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Neural Comput. 2016 Oct;28(10):2011-44. doi: 10.1162/NECO_a_00882. Epub 2016 Aug 24.

Energy-Efficient Neuromorphic Classifiers.

Author information

1
Département d'Études Cognitives, École Normale Supérieure-PSL Research University, 75005 Paris, France; Institut Nationale de la Santé et de la Recherche Médicale, 75005 Paris, France; and Center for Theoretical Neuroscience, Columbia University, College of Physicians and Surgeons, New York, NY 10032, U.S.A. daniel.marti@ens.fr.
2
IBM T. J. Watson Research Center, Yorktown Heights, NY 10598, U.S.A., and Center for Theoretical Neuroscience, Columbia University, College of Physicians and Surgeons, New York, NY 10032, U.S.A. mr2666@columbia.edu.
3
Department of Electrical Engineering, Columbia University, New York, NY 10027, U.S.A. ms4415columbia.edu.
4
Center for Theoretical Neuroscience and Mortimer B. Zuckerman Mind Brain Behavior Institute, Columbia University, College of Physicians and Surgeons, New York, NY 10032, U.S.A. sf2237@columbia.edu.

Abstract

Neuromorphic engineering combines the architectural and computational principles of systems neuroscience with semiconductor electronics, with the aim of building efficient and compact devices that mimic the synaptic and neural machinery of the brain. The energy consumptions promised by neuromorphic engineering are extremely low, comparable to those of the nervous system. Until now, however, the neuromorphic approach has been restricted to relatively simple circuits and specialized functions, thereby obfuscating a direct comparison of their energy consumption to that used by conventional von Neumann digital machines solving real-world tasks. Here we show that a recent technology developed by IBM can be leveraged to realize neuromorphic circuits that operate as classifiers of complex real-world stimuli. Specifically, we provide a set of general prescriptions to enable the practical implementation of neural architectures that compete with state-of-the-art classifiers. We also show that the energy consumption of these architectures, realized on the IBM chip, is typically two or more orders of magnitude lower than that of conventional digital machines implementing classifiers with comparable performance. Moreover, the spike-based dynamics display a trade-off between integration time and accuracy, which naturally translates into algorithms that can be flexibly deployed for either fast and approximate classifications, or more accurate classifications at the mere expense of longer running times and higher energy costs. This work finally proves that the neuromorphic approach can be efficiently used in real-world applications and has significant advantages over conventional digital devices when energy consumption is considered.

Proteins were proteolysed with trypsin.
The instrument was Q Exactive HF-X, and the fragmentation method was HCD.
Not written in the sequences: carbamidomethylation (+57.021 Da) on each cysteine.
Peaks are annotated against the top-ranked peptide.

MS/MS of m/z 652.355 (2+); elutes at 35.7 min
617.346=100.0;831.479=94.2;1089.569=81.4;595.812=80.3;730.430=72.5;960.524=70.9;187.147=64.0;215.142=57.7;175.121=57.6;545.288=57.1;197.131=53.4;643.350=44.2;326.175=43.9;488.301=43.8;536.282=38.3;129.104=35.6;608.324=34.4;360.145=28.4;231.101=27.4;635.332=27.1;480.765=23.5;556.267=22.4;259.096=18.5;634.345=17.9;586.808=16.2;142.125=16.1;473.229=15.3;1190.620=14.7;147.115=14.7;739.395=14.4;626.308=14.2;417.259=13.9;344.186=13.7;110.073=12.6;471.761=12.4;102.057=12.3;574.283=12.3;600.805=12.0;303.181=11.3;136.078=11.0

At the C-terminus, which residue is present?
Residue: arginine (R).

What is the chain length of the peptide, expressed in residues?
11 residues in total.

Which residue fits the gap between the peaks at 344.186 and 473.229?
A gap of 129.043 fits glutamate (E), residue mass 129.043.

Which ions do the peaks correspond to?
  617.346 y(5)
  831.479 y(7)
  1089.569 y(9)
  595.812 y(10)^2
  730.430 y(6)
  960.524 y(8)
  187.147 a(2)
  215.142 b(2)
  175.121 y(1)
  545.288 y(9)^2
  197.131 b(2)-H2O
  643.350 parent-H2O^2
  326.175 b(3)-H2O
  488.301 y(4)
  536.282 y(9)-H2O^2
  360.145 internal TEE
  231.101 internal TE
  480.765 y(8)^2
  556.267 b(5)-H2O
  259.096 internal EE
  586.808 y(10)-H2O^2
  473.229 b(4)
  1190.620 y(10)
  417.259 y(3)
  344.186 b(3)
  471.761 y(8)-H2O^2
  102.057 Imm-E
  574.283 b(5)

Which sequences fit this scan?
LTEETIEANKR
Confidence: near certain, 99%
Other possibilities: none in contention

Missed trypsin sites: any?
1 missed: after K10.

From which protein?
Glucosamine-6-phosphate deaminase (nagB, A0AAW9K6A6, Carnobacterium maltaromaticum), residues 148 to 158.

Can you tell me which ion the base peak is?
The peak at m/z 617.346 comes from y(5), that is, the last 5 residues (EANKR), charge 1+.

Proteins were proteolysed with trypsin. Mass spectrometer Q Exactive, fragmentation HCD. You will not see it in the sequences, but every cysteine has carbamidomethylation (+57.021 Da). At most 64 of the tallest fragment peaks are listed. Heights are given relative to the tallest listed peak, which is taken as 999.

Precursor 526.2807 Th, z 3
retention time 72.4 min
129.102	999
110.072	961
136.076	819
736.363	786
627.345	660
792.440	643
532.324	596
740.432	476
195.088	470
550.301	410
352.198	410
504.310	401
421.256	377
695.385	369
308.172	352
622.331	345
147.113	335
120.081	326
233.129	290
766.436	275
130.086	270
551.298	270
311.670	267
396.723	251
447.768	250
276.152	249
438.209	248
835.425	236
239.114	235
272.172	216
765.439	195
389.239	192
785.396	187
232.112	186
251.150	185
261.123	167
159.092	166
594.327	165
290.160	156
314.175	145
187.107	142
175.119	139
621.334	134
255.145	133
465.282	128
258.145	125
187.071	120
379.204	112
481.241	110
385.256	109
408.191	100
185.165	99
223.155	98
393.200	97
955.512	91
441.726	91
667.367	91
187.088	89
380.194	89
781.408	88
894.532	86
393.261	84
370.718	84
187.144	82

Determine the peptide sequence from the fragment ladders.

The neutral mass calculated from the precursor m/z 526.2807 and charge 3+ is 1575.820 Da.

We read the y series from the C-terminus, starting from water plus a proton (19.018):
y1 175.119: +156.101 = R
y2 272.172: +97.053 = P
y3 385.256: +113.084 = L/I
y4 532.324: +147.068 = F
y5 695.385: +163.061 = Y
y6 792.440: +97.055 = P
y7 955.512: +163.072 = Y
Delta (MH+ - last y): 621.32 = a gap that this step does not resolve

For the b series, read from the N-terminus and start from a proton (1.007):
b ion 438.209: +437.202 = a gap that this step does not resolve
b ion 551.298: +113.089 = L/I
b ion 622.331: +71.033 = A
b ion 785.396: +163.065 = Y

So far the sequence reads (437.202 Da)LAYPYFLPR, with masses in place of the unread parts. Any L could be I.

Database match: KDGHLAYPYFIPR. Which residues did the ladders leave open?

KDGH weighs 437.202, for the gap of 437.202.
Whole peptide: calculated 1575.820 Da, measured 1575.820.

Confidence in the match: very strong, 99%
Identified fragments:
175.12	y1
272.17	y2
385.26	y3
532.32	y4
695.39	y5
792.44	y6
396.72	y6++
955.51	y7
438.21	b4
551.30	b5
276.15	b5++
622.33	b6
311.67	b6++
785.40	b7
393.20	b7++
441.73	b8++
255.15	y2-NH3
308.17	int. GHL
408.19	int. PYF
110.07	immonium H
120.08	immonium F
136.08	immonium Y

PMID:
27557100
DOI:
10.1162/NECO_a_00882
[Indexed for MEDLINE]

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